Shall Presume:

Shall presume denotes a strong assertion or intention to determine any fact. Section 4 of Indian evidence Act explains the principle of ‘Shall Presume’. The court does not have any discretionary power in the course of presumption of ‘Shall Presume’, rather the court has presumed facts or groups of facts and regard them as if they are proved until they are disproved by the other party. ’Shall Presume’ may also be called ‘Presumption of Law’ or ‘Artificial Presumption’ or ‘Obligatory Presumption’ or ‘Rebuttable Presumption of Law’. It is a branch of jurisprudence. The courts shall presume facts under the circumstances envisaged under sections 113B and 114A of the Evidence act.

The court shall presume that a person has committed the dowry death of the women, if soon before her death such woman had been subjected by such person to cruelty or harassment for, or in connection with, any demand for dowry.

In Anand Kumar v. State of M.P[2]the court drew the distinction between the presumptions taken by the court under section 113A and 113B in the following words:

Burden to prove innocence is more on the accused under Section 113-B than under Section 113-A, which places a far lighter burden on the accused. In Section 113-A, which relates to Section 306 IPC, the court “may presume”, “having regard to all the other circumstances of the case”, but in Section 113-B, which is relatable to Section 304-B, the court “shall presume” and further there is no reference to the circumstances of the case,

In a prosecution for rape under clause (a), clause (b), clause (c), clause (d), clause (e), clause (f), clause (g), clause (h), clause (i), clause (j), clause (k), clause (l), clause (m) or clause (n) of sub-section (2) of Section 376 of the Indian Penal Code (45 of 1860), where sexual intercourse by the accused is proved and the question is whether it was without the consent of the woman alleged to have been raped and such woman states in her evidence before the court that she did not consent, the court shall presume that she did not consent

Conclusive proof:

Conclusive proof can be considered as one of the strongest presumptions a court may assume. These presumptions are not completely based on logic rather court believes that such presumptions are for the welfare or upbringing of the society. With regards to Conclusive proofs, the law has absolute power and shall not allow any proofs contrary to the presumption which means if the facts presumed under conclusive proofs cannot be challenged even if the presumption is challenged on the basis of probative evidence. This is the strongest kind of all the existing presumptions. Sections 41, 112 and 113 of the Evidence Act and S. 82 of the Indian Penal Code are some of the most important provisions related to the irrebuttable form of presumptions or Conclusive Presumption.

The general definition of Conclusive Proof is a condition when one fact is established, then the other facts or conditions become conclusive proof of another as declared by this Act. The Court in its consideration shall regard all other facts to be proved, only if one fact of the case is proven without any reasonable doubt. And if the other facts are proved on the basis of proving of one fact that the court shall not allow any evidence contrary to other facts which are presumed as conclusive proofs.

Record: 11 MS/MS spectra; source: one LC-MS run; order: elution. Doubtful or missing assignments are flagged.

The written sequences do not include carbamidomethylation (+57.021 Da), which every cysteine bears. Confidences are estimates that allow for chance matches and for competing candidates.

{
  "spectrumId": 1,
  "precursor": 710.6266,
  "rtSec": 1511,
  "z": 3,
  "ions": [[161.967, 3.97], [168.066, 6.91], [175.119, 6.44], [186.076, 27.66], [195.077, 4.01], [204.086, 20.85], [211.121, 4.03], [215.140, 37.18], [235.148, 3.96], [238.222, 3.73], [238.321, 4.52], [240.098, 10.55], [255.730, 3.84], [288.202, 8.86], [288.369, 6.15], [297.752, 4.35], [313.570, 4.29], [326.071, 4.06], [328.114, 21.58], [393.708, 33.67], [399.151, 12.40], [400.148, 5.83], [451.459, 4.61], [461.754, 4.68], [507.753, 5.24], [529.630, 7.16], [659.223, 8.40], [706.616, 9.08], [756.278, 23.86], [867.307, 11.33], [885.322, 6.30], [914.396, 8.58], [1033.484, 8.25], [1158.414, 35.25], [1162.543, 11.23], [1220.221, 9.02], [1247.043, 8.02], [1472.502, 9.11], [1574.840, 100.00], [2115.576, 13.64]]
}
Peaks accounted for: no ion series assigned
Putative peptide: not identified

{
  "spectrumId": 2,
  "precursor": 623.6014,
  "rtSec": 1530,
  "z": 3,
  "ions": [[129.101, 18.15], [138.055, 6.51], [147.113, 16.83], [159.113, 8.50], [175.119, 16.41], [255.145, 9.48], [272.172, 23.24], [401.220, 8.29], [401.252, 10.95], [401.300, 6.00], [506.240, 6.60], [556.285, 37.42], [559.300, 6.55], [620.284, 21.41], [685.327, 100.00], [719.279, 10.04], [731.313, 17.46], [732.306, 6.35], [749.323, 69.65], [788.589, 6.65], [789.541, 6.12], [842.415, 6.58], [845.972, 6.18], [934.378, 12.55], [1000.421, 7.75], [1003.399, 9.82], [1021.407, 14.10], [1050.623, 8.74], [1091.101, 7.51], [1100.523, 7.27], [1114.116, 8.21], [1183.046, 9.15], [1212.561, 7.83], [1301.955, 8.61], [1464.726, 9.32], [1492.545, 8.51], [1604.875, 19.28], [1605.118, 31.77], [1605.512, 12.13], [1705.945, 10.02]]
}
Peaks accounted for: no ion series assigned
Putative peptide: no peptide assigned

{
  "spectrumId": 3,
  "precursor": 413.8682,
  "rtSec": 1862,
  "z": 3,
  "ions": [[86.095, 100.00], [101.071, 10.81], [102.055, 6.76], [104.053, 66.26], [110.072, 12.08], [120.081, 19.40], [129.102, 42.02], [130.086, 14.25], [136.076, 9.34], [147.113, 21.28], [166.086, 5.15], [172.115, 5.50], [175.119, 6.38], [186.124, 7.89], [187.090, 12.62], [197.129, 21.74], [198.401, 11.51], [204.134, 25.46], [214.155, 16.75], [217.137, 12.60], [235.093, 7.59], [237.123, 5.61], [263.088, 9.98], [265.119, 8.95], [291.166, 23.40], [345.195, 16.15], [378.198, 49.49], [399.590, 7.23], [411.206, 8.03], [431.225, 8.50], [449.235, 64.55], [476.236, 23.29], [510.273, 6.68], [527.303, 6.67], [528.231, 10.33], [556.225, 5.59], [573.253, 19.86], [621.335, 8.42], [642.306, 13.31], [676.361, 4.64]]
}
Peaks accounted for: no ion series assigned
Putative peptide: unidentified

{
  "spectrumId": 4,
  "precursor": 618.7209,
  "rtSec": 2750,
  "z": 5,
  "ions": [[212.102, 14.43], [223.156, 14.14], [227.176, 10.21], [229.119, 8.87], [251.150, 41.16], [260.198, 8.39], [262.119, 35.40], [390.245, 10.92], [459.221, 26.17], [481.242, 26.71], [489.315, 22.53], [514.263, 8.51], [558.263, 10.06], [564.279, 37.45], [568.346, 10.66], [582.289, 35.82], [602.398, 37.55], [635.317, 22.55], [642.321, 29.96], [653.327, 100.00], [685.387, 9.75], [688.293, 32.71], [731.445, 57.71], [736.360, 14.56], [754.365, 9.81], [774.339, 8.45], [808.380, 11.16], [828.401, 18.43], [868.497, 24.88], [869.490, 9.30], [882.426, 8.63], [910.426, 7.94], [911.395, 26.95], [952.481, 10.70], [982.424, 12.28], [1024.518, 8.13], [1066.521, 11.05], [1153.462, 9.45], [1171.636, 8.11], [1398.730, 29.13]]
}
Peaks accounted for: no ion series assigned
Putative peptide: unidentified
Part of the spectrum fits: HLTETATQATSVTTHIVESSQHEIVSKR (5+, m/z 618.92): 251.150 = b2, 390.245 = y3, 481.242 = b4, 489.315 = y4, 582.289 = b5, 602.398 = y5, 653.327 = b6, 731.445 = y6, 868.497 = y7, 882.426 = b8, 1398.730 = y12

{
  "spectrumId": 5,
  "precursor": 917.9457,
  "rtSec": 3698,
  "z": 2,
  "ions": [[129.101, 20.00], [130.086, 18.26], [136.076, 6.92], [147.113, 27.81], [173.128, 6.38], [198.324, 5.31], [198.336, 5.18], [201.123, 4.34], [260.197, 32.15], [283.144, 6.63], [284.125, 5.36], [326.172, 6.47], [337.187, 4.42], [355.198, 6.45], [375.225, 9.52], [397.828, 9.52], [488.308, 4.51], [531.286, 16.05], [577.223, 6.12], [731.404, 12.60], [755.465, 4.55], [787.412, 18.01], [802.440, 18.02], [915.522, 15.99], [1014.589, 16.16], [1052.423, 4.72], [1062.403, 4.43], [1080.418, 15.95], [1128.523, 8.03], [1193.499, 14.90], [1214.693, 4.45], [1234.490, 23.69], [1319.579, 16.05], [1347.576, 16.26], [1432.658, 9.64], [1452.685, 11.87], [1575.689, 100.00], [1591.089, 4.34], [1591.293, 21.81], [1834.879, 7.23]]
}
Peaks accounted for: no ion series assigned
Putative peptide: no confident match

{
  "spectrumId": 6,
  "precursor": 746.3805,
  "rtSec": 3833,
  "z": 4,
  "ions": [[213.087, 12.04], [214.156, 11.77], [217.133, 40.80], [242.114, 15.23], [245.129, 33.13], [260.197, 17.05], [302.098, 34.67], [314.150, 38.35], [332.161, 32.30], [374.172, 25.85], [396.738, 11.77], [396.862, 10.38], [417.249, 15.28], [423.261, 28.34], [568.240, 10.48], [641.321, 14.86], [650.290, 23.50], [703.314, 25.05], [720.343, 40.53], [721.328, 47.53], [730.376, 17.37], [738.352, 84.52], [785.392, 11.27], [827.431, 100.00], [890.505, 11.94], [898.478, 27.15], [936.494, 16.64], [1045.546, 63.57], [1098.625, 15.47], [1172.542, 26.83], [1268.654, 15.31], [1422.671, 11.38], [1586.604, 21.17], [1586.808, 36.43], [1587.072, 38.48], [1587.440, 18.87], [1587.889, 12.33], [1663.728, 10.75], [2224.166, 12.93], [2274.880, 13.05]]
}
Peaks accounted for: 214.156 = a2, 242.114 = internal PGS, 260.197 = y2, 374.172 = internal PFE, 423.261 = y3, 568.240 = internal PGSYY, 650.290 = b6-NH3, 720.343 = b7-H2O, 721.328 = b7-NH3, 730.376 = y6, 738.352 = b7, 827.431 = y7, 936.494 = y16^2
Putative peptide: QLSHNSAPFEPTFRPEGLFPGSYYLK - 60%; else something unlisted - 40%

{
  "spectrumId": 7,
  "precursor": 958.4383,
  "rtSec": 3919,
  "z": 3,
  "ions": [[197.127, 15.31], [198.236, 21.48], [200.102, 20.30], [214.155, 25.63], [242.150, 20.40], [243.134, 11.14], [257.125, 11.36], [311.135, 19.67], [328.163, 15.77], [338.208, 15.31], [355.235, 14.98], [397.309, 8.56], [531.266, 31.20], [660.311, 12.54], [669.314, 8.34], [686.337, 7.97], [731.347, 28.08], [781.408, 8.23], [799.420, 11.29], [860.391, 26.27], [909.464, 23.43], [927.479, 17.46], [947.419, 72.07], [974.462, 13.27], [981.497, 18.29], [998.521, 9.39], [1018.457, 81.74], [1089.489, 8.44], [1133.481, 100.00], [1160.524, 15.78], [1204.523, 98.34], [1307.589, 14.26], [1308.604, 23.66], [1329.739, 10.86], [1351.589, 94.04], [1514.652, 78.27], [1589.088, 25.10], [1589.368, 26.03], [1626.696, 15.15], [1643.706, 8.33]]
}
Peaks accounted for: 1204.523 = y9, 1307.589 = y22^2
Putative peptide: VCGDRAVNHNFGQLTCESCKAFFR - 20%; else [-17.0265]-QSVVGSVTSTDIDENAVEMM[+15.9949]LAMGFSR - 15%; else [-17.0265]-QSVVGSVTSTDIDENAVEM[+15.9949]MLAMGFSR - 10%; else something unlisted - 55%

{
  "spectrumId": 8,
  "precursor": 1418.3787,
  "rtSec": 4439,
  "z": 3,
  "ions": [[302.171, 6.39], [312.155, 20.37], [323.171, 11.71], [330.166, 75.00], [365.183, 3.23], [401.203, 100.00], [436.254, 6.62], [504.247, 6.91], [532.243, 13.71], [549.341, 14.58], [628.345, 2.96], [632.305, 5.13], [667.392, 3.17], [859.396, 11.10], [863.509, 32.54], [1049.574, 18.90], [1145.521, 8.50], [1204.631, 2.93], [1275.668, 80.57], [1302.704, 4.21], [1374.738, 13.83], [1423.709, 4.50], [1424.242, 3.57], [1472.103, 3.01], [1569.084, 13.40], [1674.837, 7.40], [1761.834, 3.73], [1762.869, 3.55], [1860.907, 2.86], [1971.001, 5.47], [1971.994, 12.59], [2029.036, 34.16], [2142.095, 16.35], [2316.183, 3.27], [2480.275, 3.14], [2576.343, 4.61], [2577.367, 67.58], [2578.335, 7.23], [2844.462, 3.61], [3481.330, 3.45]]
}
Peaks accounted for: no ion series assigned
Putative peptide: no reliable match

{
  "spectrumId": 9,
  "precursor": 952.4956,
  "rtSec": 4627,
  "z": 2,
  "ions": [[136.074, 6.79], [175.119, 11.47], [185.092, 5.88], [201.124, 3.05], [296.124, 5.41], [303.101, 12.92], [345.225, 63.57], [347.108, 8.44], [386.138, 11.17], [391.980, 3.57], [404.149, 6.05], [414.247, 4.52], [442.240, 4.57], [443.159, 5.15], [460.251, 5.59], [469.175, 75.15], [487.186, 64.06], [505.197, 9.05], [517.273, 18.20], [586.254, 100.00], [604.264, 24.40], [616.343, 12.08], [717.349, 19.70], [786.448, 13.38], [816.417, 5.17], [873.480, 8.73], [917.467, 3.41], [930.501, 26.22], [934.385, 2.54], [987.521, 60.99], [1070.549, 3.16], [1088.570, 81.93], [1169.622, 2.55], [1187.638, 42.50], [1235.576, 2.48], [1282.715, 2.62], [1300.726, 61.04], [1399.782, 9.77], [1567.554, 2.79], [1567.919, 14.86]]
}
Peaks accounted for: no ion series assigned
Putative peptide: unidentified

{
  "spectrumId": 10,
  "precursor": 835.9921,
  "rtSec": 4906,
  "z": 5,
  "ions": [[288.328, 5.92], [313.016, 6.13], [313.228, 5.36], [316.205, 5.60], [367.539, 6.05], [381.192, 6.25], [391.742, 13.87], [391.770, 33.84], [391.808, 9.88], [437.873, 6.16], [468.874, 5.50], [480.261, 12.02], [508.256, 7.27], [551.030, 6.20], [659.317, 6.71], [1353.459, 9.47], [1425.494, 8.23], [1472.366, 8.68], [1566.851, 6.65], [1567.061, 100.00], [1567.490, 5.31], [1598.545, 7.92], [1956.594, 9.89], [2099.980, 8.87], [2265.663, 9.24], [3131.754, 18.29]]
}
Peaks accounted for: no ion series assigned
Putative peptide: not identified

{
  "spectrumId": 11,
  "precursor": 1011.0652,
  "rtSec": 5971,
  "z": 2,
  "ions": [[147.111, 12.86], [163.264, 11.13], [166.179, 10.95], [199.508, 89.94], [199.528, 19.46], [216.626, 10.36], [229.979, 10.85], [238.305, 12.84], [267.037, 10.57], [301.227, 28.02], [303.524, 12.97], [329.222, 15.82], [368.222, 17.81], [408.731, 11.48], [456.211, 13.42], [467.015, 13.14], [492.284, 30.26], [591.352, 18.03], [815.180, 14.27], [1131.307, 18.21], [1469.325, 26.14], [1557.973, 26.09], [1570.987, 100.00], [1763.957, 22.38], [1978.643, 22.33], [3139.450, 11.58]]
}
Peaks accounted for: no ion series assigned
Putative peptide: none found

The fact that any person was born during the continuance of a valid marriage between his mother and any man, or within two hundred and eighty days after its dissolution, the mother remaining unmarried, shall be conclusive proof that he is the legitimate son of that man, unless it can be shown that the parties to the marriage had no access to each other at any time when he could have been begotten.

A notification in the [Official Gazette] that any portion of British territory has been ceded to any Native State, Prince or Ruler, shall be conclusive proof that a valid cession of such territory took place at the date mentioned in such notification.


While the truth or fact is known, there is no need or room for any presumption. The interest of justice is best served by ascertaining the truth and the court should be furnished with the best available science and may not be left to bank upon presumptions, unless science has no answer to the facts in issue. When there is a conflict between a “conclusive proof” envisaged under law based on a presumption and a proof based on scientific advancement accepted by the world community to be correct, the latter must prevail over the former.[3] Hence presumptions are often invoked by the courts to fill the lacunae in the evidence. It is, therefore, said that the function of a presumption often is to “fill a gap” in evidence[4]. It is “a cat on the wall” for the reason that, unlike “conclusive proof” in “may presume” and “shall presume” a probative evidence disproving the presumptions will change the entire nature of the trial. Hence, the course of the case on presumptions is like “a cat on the wall”, it may result in favor of either party.

[1] (2013) 10 S.C.C. 48. [2] (2009) 3 S.C.C. 799. [3] Nandlal Wasudeo Badwaik v. Lata Nandlal Badwaik, (2014) 2 S.C.C. 576. [4] Narayan Govind Gavate v. State of Maharashtra, (1977) 1 S.C.C. 133.